“The opportunities are huge, and there’s a lot of real interest,” he explains, “so I was very keen, as early and as often as I can, to try and get out and travel and actually see what’s happening so I can understand it a bit better.”

While there is already significant interest in northern B.C. from British Companies like Royal Dutch Shell, Potter maintains it’s important to take note of possible expansion in our region. Although it’s ultimately up to the companies to make decisions, Potter wants to make sure they’re not missing out on opportunities.
“What I would like to try and push across more is the potential growth that’s happening, as well as what is already established here,” he says. “It’s difficult to judge how much that’s known in the U.K., but I think the more knowledge we can feed in, the better.” 
While foreign investment is clearly beneficial for British Columbians, Potter also argues that it’s a two-way street, and that companies here can also learn from the expertise British companies have. He says their knowledge ranges from mining, to natural gas and forestry, and could help with financing, project management, and advanced engineering.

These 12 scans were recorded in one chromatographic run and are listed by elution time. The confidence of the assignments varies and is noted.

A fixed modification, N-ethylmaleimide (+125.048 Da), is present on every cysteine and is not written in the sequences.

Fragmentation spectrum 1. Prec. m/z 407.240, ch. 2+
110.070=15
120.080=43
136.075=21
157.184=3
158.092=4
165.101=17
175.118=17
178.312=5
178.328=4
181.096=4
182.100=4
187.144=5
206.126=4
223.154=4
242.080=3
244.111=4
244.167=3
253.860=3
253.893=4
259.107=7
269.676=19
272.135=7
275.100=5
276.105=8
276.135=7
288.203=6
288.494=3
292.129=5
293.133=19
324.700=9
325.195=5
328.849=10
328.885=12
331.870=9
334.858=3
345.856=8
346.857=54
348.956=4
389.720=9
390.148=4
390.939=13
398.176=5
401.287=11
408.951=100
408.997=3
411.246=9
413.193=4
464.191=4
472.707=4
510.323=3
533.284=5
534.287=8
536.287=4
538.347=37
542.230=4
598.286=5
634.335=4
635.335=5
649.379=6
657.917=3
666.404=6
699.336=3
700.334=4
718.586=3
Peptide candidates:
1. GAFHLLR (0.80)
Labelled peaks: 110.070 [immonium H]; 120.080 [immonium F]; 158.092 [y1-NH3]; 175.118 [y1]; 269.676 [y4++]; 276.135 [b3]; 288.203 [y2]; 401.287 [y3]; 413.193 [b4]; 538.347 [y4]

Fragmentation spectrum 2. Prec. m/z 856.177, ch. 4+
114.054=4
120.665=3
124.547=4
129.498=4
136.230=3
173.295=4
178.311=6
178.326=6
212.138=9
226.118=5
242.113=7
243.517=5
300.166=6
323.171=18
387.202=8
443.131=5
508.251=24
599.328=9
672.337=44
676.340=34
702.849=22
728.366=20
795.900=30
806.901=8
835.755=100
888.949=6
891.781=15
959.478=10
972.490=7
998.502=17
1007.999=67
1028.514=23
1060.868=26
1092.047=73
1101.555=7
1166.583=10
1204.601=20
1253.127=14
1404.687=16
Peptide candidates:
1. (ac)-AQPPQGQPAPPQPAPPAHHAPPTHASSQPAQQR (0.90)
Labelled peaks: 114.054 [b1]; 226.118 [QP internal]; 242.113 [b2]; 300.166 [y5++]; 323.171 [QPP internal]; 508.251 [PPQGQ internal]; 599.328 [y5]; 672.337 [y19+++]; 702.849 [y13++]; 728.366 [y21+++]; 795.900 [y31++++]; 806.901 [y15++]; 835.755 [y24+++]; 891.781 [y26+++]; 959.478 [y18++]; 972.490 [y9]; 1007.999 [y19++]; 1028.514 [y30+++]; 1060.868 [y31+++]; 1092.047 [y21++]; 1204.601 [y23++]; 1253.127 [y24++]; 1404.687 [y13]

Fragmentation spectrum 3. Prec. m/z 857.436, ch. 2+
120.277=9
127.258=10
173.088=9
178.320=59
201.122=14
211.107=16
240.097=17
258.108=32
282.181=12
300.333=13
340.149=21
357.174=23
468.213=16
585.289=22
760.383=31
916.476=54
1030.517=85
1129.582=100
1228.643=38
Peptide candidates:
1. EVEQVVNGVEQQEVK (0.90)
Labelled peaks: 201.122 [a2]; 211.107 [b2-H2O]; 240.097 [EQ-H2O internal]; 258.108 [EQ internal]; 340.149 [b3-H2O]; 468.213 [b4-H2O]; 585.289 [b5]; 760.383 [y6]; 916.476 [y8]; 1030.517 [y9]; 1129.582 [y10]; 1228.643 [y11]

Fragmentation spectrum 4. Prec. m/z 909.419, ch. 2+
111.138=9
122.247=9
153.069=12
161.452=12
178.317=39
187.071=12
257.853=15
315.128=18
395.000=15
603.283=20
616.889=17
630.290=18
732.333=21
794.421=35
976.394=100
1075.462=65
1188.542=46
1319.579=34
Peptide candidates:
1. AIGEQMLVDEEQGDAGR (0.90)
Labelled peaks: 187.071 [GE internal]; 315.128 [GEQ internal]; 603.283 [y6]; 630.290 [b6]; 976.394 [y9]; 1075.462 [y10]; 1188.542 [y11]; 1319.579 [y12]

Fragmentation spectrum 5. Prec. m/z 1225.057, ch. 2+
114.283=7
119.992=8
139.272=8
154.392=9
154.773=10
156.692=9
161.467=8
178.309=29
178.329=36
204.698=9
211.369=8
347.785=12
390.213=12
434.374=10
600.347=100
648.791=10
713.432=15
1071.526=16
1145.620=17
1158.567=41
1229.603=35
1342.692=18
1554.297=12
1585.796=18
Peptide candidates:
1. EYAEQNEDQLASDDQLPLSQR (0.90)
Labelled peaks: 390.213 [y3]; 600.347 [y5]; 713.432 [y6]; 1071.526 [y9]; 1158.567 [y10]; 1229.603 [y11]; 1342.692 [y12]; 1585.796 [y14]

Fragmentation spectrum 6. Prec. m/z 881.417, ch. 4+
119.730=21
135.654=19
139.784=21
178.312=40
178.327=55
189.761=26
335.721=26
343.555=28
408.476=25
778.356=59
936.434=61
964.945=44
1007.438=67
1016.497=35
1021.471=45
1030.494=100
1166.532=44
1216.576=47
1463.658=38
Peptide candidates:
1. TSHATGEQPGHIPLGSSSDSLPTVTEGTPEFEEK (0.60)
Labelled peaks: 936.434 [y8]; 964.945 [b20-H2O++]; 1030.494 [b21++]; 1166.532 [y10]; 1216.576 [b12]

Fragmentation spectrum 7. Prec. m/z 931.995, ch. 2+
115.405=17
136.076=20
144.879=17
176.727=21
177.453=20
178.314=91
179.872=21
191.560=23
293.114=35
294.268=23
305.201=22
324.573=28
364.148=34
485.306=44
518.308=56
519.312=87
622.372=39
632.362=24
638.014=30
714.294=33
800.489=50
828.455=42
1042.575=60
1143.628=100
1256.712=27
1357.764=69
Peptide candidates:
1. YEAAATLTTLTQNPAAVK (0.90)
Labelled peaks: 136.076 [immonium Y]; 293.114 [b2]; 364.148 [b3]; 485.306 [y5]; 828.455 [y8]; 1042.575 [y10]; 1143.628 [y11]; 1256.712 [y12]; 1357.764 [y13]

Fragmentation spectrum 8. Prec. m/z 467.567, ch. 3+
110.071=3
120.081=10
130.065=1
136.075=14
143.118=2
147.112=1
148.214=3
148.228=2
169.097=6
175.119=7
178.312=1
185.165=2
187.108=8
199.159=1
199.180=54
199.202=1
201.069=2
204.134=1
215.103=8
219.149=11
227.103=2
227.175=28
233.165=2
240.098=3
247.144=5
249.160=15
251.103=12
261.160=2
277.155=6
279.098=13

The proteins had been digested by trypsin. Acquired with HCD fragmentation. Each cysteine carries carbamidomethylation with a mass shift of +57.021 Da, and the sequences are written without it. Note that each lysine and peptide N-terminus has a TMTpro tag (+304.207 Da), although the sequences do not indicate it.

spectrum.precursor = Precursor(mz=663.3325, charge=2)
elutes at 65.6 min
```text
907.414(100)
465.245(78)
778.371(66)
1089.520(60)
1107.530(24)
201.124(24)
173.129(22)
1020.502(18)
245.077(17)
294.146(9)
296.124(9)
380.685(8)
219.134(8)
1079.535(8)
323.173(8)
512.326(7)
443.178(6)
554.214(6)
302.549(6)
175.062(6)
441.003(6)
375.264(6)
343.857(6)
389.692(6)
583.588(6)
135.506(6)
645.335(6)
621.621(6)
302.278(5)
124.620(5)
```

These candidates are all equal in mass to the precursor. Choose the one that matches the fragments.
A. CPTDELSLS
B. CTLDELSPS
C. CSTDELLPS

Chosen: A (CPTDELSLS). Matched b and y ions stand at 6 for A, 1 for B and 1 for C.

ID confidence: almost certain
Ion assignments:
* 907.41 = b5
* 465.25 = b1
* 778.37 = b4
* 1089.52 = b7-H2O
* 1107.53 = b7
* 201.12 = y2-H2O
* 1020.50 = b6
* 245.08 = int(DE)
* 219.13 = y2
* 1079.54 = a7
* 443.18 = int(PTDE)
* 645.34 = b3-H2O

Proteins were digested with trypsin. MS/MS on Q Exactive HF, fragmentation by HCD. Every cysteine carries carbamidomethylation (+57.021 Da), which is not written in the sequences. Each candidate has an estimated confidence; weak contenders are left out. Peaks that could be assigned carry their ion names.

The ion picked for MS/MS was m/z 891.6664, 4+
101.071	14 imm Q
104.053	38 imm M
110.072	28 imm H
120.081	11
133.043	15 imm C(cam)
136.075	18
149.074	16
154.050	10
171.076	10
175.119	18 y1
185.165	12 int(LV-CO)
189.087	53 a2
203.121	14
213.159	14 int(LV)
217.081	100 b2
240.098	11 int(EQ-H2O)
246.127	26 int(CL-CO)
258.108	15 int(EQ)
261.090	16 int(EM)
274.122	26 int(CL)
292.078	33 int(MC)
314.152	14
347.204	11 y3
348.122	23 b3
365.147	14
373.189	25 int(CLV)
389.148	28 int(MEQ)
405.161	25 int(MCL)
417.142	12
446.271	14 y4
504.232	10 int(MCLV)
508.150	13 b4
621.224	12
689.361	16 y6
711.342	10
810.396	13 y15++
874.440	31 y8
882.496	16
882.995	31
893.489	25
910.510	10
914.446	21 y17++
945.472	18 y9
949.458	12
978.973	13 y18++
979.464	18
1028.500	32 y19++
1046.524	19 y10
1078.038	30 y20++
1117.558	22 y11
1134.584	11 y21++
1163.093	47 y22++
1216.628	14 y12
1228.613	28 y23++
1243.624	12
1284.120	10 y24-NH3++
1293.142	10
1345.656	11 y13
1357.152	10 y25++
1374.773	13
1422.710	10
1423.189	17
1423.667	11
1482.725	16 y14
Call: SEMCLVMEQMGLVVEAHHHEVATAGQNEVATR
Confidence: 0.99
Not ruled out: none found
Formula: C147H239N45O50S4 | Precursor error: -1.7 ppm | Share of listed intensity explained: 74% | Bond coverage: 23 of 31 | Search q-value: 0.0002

“They can bring their expertise to partner alongside companies that know the local environment, and obviously it helps them to grow,” he maintains. “What we do to help B.C. companies invest in the U.K., it’s just the same in reverse. I think when you’ve got a good partnership, it really benefits both sides as well.”
He also urges companies, in this time of economic growth, to remember the well-established relationships they already have with the U.K. as well.
Potter visited with Mayor Lori Ackerman, the Ministry of Jobs, Tourism and Skills Training, Treaty 8 and Shell yesterday, as well as attended the Natural Gas Road Show put on by Spectra and Fortis B.C. at the Chamber of Commerce luncheon. Today he is meeting with the Oil and Gas Commission and taking a tour of a wellsite.